Among the most important typical sweets of the feast day of St. Agatha are the cassatelle and olivette
Sicily preserves the importance of traditions rooted in history and religion; The feast day of St. Agatha is deeply felt by devoted people, not only from a religious viewpoint.
Among the most important typical sweets of the feast day of St. Agatha are the cassatelle and olivette. Defined according to the local dialect as Cassateddi of Sant’Ajita or minni di Vergini, they are actually a small version of the typical Sicilian cassata. Cassatelle are made of sponge cake, soaked in rosolio liqueur, filled with sheep ricotta cheese, sweetened and added with candied fruit and chocolate drops as a final touch. With a topping of sugar glaze and a cherry right in the center, this dessert pays homage to the martyrdom of St. Agatha, who also had her breast mutilated
The other typical sweets of the feast day of St. Agatha, similar in shape to cassatelle, are the olivette di St. Agatha, also called aliveddi ri Sant’Aita, which are coated with chocolate or sugar and then by a bright green almond paste. The quality of raw materials is a key factor, and it is no coincidence that our company opts for local producers, able to guarantee proper traceability of the organic food provided.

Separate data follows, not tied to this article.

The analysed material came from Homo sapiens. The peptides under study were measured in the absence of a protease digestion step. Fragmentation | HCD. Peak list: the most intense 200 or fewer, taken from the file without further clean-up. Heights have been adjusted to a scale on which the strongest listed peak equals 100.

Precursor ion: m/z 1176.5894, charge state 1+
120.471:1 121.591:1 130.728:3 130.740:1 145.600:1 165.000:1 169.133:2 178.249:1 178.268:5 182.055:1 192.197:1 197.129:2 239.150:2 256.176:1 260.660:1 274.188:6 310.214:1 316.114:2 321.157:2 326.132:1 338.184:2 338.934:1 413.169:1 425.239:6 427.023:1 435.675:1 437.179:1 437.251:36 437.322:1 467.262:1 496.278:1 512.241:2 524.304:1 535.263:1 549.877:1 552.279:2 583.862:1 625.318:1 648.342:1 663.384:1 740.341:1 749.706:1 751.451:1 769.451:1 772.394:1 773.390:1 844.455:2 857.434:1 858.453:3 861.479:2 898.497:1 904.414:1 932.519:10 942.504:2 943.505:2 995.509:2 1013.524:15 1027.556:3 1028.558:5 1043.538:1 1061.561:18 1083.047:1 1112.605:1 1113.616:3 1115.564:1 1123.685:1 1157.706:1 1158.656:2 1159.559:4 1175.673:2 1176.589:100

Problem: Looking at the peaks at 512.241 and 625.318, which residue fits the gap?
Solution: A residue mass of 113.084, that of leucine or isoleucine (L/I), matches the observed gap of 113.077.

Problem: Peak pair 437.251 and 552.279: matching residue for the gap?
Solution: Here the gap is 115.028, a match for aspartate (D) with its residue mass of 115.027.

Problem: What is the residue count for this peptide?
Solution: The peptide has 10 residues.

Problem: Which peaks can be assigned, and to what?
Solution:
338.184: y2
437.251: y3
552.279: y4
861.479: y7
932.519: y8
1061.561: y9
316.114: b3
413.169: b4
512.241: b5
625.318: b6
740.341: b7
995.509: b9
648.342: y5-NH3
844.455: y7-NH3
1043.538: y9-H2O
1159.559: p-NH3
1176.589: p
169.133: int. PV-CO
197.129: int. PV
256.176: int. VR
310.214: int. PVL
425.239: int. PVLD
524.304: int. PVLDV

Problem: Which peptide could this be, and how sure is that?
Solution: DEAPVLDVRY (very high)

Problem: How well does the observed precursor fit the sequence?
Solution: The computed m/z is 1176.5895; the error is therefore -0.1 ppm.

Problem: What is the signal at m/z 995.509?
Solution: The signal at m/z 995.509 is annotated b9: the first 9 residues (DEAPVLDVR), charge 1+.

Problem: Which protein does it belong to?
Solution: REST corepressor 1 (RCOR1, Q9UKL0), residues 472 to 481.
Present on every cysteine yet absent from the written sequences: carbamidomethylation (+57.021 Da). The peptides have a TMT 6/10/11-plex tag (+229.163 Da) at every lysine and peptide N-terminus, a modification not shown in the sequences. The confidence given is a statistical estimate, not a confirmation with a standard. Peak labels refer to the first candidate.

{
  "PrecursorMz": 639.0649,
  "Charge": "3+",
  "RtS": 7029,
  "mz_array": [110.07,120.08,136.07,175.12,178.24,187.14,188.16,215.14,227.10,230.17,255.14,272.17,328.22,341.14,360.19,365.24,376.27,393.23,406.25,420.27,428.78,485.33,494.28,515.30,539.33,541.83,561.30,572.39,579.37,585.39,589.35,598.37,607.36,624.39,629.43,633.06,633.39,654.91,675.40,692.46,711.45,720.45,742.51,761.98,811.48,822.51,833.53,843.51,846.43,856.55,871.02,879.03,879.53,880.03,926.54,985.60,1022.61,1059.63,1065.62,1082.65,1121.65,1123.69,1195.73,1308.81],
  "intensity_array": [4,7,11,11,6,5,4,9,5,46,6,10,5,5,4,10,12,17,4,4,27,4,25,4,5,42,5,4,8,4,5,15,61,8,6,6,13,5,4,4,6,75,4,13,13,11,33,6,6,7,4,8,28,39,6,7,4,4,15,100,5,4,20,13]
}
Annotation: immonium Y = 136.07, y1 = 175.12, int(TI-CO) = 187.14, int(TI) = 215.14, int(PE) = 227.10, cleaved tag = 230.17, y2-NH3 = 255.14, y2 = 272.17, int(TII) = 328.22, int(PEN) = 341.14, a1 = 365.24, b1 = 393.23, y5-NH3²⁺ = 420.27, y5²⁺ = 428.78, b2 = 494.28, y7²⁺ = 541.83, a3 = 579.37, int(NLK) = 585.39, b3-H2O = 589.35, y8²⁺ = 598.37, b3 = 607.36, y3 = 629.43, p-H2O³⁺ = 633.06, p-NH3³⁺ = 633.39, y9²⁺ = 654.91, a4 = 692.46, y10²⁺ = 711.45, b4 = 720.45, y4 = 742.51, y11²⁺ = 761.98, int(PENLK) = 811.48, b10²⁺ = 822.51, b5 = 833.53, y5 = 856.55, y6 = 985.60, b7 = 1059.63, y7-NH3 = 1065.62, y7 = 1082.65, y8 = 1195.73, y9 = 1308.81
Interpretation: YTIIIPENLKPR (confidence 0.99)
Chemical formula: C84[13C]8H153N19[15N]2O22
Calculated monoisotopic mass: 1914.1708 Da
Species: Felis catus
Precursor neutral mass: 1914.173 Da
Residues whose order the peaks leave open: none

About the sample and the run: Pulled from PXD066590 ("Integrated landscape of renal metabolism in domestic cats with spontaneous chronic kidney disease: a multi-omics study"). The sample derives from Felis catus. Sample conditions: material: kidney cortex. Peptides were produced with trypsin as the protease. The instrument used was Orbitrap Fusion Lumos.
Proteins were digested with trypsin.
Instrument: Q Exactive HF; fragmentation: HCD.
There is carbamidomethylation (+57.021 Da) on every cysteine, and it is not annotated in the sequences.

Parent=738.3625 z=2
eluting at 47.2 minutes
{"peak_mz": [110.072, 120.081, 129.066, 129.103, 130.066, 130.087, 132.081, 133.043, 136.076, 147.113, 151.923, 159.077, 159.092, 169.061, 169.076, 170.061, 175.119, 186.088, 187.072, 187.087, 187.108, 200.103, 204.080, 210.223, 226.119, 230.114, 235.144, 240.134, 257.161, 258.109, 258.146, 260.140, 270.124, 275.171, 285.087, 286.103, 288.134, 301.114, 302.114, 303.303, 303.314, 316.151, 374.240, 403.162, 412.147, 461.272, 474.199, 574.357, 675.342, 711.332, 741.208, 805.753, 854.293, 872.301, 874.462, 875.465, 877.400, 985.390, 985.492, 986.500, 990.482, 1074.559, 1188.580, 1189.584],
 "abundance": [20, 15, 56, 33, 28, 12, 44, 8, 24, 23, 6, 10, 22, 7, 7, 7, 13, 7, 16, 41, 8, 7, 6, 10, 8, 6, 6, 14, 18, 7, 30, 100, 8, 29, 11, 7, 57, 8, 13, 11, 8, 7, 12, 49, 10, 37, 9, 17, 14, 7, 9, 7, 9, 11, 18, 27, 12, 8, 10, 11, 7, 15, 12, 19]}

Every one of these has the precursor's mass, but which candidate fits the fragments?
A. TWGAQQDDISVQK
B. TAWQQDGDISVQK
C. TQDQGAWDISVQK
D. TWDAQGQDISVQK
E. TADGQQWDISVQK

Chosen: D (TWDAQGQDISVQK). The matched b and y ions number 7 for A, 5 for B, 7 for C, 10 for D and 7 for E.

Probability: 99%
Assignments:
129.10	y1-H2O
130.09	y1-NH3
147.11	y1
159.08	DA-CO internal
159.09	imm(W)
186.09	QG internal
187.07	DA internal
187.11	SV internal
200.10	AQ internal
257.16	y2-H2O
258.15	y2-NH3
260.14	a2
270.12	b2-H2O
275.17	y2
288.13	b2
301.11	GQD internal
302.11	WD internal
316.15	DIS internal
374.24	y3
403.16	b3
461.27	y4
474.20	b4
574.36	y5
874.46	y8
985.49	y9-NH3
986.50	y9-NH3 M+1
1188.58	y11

The ingredients used for the typical sweets of the feast day of St. Agatha are very delicate and of the highest quality
The ingredients used for the typical sweets of the feast day of St. Agatha are very delicate and of the highest quality; in particular, the ricotta that is produced in Sicily has many properties. As a traditional Italian agri-food product, Sicilian ricotta cheese is preserved through the PAT (Prodotto Agroalimentare Tradizionale) label. Established by the Ministry of Agricultural, Food and Forestry Policies, the PAT list also includes Sicilian ricotta cheese, acknowledging the excellence of this product, and tracing its origin.
Furthermore, the candied fruit used to make the cassatelle of St. Agatha represent another tasty gift provided by our territory, whose origins date back to the Baroque period.
Anciently under the reign of the Arab, Sicily owes the birth of the delicious citrus peel to the East; in fact, the Arabic name “qandi” indicated the sugar cane juice employed for the preservation of fruits and flowers, destined to be transformed into sweets. The delicious branded peels are one of the main products of Viceré Sicily.
Religious tradition and culture in Sicily, once again, intertwine to give life to ancient and never faded flavours, well established in the land from which they originate.
Viceré Sicily, a symbol of quality, represents the uniqueness of our land, promoting Sicily and making it known in every corner of the world.